In the wake of the Department of Education’s release of the new gainful employment regulations, which are intended to protect students from poor-performing career college programs, as well as the release of a new paper out of the American Enterprise Institute titled “Launching New Institutions: Solving the Chicken-or-Egg Problem in American Higher Education,” which is about solving some of the barriers that accreditation poses to innovation by Sylvia Manning, former head of the Higher Learning Commission of the North Central Association of Colleges and Schools, a higher education accrediting body, I had the chance to email with Paul Freedman, founder and former CEO of Altius Education as well as one of the smarter thinkers on the future of higher education.
I’ve written about Paul’s ventures several times before. In 2009 I wrote about Tiffin University’s promising move to combat disruptive innovation by partnering with Altius to create Ivy Bridge College. A few years later I covered Altius’s announcement of its Helix Platform. And most recently I wrote about the Higher Learning Commission’s misguided but predictable decisions that in essence led to the end of the partnership between Tiffin and Altius—and my own take on what that means for how to introduce innovations into higher education.
What follows is our Q&A, edited for grammar, about higher education accreditation, gainful employment, and what Paul sees as promising innovations in the higher education landscape.
Q: Aside from the fact that Sylvia Manning did not disclose her role in the shutting down of the partnership between Altius and Tiffin—an omission that I found surprising and disappointing—what did you think of the recommendations in her paper?
A: The actual chicken-or-egg problem is that accreditation “unapologetically” reinforces best practices with no evidence that they are indeed best. Another way of saying it is that accreditation requires elements of tradition basically because they are traditional.
Tuition has increased roughly 500 percent since 1980 and only 50 percent of graduates can get jobs that require their degree. That’s the problem. Accreditors’ solution to this is to say more of the same.
The FDA—one of Manning’s prime examples in support of the role of accreditation—does a good job because they actually measure outcomes. You can’t get a drug approved if it causes arrhythmia measured to a small fraction of a heartbeat. Higher education accreditation, however, doesn’t measure learning to any scale whatsoever.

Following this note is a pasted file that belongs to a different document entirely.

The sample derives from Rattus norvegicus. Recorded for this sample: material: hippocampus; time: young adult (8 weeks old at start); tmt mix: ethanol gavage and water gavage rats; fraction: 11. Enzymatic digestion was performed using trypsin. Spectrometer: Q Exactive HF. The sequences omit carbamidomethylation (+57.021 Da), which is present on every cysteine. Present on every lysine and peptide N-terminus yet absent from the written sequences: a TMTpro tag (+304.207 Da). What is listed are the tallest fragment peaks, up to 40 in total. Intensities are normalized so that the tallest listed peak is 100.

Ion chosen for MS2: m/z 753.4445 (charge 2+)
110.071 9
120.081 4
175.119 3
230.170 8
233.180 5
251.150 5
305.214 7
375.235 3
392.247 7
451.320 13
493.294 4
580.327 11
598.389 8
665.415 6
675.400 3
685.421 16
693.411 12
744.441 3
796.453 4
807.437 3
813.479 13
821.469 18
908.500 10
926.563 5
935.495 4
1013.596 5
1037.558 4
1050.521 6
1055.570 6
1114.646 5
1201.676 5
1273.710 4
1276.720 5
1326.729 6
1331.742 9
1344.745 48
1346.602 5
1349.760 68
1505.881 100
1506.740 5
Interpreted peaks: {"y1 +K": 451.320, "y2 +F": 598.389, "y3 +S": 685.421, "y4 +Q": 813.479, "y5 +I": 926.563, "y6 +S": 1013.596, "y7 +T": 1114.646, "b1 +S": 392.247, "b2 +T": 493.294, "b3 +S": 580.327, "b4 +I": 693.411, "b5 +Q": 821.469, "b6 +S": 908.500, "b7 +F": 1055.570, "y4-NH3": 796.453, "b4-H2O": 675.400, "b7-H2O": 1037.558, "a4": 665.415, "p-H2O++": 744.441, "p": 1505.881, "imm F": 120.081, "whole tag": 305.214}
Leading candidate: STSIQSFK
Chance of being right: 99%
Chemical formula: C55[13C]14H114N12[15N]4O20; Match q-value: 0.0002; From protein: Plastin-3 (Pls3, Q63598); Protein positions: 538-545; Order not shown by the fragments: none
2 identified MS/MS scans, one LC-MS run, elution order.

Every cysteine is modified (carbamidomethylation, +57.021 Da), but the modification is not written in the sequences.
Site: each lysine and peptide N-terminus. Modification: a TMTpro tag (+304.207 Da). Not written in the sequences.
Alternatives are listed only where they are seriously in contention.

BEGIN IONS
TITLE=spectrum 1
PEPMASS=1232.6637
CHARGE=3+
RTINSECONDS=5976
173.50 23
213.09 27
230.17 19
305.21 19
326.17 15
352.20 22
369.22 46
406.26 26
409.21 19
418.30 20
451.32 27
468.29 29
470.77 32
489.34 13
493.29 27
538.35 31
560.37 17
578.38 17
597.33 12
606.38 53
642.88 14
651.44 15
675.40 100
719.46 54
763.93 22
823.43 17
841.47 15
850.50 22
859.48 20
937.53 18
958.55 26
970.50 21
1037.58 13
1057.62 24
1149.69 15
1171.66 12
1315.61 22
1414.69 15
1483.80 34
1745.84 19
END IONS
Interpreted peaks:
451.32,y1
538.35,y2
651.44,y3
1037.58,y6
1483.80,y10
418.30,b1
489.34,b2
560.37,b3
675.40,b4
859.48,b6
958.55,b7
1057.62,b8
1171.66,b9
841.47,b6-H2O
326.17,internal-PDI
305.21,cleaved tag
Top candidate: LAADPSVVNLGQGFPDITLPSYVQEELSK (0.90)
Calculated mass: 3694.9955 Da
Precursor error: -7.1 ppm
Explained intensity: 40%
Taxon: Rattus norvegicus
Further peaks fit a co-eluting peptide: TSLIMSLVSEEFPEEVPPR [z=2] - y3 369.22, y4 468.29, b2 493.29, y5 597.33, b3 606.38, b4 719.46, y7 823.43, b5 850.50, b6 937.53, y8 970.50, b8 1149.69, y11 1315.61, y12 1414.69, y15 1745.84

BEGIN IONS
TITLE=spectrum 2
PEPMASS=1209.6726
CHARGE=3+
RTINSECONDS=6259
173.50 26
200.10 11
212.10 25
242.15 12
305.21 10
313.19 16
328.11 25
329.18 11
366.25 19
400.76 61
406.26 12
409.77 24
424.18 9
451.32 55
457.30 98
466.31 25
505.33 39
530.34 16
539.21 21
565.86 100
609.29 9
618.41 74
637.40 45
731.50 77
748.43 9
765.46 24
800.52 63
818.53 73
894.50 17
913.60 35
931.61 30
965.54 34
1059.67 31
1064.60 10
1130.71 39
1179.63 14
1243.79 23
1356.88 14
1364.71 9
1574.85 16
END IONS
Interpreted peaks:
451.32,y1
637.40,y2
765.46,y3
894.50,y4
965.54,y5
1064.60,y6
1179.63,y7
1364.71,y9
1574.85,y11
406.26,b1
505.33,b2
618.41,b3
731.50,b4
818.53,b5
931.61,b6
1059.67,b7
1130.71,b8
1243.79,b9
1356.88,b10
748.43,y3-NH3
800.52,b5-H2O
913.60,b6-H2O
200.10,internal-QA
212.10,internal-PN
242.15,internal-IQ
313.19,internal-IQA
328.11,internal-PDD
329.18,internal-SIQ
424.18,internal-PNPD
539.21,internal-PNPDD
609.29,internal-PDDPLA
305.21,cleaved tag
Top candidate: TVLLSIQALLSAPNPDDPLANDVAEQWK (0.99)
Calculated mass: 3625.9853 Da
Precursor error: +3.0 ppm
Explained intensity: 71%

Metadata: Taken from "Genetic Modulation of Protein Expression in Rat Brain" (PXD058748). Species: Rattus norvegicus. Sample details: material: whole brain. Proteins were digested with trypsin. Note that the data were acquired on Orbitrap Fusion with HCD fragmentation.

Q: What do you think of the new version of the gainful employment regulations?
A: I don’t have an issue with the attempt to create a formula that measures the outcomes of educational programs, nor do I have an issue with shutting off access to Title IV funds for programs that don’t achieve stated measures.
With that said, I’m not a huge proponent of this specific regulation for two reasons. First, focusing on for-profits while ignoring private non-profits is not helpful and potentially harmful. And second, you need to have risk-weighted measures of outcomes otherwise the easiest fix is just to limit access to at-risk students.
I think the first concern is a major one. The outcome data that we do have—as well as my personal experience—suggest that the worst performing programs are actually found at non-profit institutions. I understand the background of course. The administration’s authority for this regulation comes from defining “gainful employment,” which only applies to for-profits and certificate programs at private non-profit and public institutions. This policy, however—and the narrative in education more generally—has created the view that the for-profits are all that is wrong with higher education. The truth is tuition at non-profits has increased by a factor of five since 1980, and the non-profits are responsible for the majority of student loan debt. Making the debate about a tax status isn’t a pathway to a solution.
If it were up to me, I would want to see a risk-weighted “gainful employment,” and I would want to see it apply to all institutions. Of course, as it turns out, it is not up to me.
Q: Turning to the more positive story lines, where are the most promising hot spots of innovation in higher education right now?
A: There are three places where innovation is occurring in higher education. 1) Outside accreditation; 2) above accreditation; 3) in very rare cases within accredited institutions that are willing to organize properly and take risks.
The most innovation, as measured by students served and financial growth, is occurring completely outside of the accreditation system. Schools like General Assembly, Flatiron, Koru, and dozens of others have popped up over the last few years to serve certain programmatic areas where traditional institutions have been too slow to adapt. These areas include web development, big data analytics, and UI/UX.
These programs are very pragmatic in their approach and clear in the outcomes they are providing. Students pay entirely out-of-pocket to go to these schools because they get jobs. Period. So far the job placement for the schools I mentioned ranges from 85 to 95 percent. I think these models are potentially disruptive to all professional schools.
As for above accreditation, when I was at Altius, I visited with the then-president of WASC, Ralph Wolff at his office. I wore a tie, and he was in a dress shirt. At the end of the meeting, Ralph put on a tie. I asked him where he was going, and he said “Stanford.” The lesson for me is that if you are Stanford, the accreditor comes to you and wears a tie. If you are anybody else, the situation is reversed.